Gut bacteria could help diagnose diabetes

Gut bacteria could help diagnose diabetes

Written by Eleanor Bird, M.S. on July 14, 2020 — Fact checked by Rita Ponce, Ph.D.

A study of more than 4,000 people shows that gut bacteria fluctuate throughout the day and that this occurs to a lesser extent in people with type 2 diabetes. Doctors could potentially use these patterns to predict and diagnose diabetes.

Share on PinterestA new study looks at the relationship between diabetes and gut bacteria.

Circadian rhythms, which people sometimes refer to as the “body clock,” regulate patterns of sleep, alertness, temperature, and blood pressure, among other factors. These daily biological rhythms likely evolved to coordinate with light and food availability, but they also regulate internal metabolic processes.

Circadian rhythms are important to human health, and experts believe their long-term disruption to have various adverse consequences.

The possible health effects include obesity and type 2 diabetes. A growing body of evidence indicates a connection between circadian disruption and insulin resistance.

Building on this, a new study appearing in Cell Host & Microbe shows that diabetes is also associated with changes to the daily rhythms of the gut microbiome.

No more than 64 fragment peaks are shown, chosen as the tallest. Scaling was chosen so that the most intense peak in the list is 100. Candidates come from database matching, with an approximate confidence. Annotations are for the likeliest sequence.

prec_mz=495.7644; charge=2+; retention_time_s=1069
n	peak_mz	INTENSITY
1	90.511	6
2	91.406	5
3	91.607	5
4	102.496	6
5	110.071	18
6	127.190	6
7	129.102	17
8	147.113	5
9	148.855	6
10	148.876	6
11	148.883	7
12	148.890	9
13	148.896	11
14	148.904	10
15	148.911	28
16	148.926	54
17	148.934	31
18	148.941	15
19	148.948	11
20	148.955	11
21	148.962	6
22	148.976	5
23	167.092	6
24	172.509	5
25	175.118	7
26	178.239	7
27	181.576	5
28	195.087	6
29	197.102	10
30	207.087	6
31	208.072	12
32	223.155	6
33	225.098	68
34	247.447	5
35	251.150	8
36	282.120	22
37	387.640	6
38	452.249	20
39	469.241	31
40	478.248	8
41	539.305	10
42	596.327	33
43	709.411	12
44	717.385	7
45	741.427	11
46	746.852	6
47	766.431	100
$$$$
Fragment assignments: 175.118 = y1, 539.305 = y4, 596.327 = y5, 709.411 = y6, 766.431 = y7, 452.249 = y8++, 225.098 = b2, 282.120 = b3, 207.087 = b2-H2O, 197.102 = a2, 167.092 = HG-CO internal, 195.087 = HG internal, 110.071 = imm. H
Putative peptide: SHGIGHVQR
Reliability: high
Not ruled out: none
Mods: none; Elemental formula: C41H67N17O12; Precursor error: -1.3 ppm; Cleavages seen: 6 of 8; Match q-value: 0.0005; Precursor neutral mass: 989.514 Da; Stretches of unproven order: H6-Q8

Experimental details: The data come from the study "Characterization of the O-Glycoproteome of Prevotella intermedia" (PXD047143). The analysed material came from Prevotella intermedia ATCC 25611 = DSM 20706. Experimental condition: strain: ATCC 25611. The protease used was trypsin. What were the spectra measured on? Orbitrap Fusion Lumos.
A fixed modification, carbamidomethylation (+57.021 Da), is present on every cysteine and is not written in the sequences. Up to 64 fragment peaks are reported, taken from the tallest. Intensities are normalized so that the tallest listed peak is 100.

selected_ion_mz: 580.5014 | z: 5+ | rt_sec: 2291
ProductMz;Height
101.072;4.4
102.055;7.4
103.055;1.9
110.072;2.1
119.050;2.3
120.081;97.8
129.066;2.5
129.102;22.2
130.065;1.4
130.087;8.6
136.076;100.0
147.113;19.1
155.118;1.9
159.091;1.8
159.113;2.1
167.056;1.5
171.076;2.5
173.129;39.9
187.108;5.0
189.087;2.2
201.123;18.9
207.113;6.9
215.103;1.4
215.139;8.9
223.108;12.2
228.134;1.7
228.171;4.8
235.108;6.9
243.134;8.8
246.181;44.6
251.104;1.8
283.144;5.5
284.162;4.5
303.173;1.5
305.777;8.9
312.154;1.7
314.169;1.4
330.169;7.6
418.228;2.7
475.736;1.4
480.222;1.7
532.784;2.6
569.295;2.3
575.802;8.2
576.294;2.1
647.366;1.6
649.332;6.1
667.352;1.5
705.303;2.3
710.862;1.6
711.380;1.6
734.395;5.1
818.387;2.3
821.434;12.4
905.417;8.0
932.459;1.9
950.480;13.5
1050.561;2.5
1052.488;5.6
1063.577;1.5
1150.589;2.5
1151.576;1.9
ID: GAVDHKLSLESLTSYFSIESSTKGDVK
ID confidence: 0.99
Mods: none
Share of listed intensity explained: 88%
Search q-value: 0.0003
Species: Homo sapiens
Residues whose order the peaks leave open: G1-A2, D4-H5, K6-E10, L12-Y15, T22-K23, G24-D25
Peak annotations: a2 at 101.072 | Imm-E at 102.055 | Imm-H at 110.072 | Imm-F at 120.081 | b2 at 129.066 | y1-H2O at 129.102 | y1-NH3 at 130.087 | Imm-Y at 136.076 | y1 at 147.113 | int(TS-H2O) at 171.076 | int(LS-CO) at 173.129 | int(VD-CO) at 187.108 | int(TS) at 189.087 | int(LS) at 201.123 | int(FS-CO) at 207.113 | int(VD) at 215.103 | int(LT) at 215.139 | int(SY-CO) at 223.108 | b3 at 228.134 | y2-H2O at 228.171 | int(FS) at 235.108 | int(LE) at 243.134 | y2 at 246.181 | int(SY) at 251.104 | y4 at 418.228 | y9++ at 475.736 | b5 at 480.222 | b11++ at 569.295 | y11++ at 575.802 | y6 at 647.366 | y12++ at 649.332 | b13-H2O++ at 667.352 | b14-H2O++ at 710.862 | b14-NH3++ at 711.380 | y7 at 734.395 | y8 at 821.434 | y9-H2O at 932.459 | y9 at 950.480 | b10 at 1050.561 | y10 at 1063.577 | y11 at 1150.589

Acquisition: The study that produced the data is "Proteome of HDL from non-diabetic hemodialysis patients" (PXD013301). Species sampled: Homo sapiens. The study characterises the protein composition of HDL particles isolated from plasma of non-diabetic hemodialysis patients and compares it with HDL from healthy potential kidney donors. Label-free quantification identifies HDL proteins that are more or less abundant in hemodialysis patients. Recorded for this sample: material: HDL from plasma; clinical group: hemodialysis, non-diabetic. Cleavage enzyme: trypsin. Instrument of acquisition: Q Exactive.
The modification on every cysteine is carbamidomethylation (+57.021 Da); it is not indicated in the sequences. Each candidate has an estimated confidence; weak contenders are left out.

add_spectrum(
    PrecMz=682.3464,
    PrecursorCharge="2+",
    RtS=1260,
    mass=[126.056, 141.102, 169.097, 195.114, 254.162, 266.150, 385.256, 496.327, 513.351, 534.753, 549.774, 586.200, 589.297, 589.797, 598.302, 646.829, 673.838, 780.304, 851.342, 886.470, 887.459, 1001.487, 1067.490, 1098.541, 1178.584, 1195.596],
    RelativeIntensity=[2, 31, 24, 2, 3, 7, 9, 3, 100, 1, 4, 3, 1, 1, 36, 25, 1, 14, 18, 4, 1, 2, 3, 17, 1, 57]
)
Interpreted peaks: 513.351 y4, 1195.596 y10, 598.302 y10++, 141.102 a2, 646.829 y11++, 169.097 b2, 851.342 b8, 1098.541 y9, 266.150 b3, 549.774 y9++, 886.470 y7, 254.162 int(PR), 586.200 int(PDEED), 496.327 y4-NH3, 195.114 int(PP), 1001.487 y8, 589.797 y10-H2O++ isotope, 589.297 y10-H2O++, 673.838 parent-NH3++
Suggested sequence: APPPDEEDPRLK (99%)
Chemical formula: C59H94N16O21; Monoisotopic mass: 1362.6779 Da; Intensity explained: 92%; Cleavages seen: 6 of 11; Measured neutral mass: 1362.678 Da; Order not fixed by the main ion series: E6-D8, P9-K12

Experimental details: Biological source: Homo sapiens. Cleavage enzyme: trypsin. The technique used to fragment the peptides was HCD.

A team of researchers that the Technical University of Munich in Germany led showed that people with type 2 diabetes have fewer daily fluctuations in some of their gut bacteria and that these changes may serve to predict and diagnose the condition.

The rhythm of the microbiome

For many years, scientists have known that the circadian clock is crucial to human physiology. However, it is only recently that they have discovered its role in relation to the microbiome, which is the community of bacteria, viruses, and fungi that live in and on people — for instance, on the skin or in the gut.

Recent studies, for example, show that the community of gut bacteria fluctuates during the day, just like other circadian processes.

Some researchers believe that these regular changes to the microbiome are likely beneficial and that the loss of this daily rhythm could contribute to metabolic disorders, perhaps explaining the connection between circadian rhythms and diabetes.

To investigate this further, the team started by analyzing the microbiomes of almost 2,000 people over a period of 24 hours. Their results confirmed the regular oscillations of gut bacteria.

They then focused the study to include only the people with metabolic disorders, including obesity (defined as a body mass index, or BMI, of 30 or above), prediabetes, and type 2 diabetes.

They found that people with obesity and type 2 diabetes lost the rhythmic patterns of their gut bacteria. They also noted specific changes to the gut bacteria in people with diabetes.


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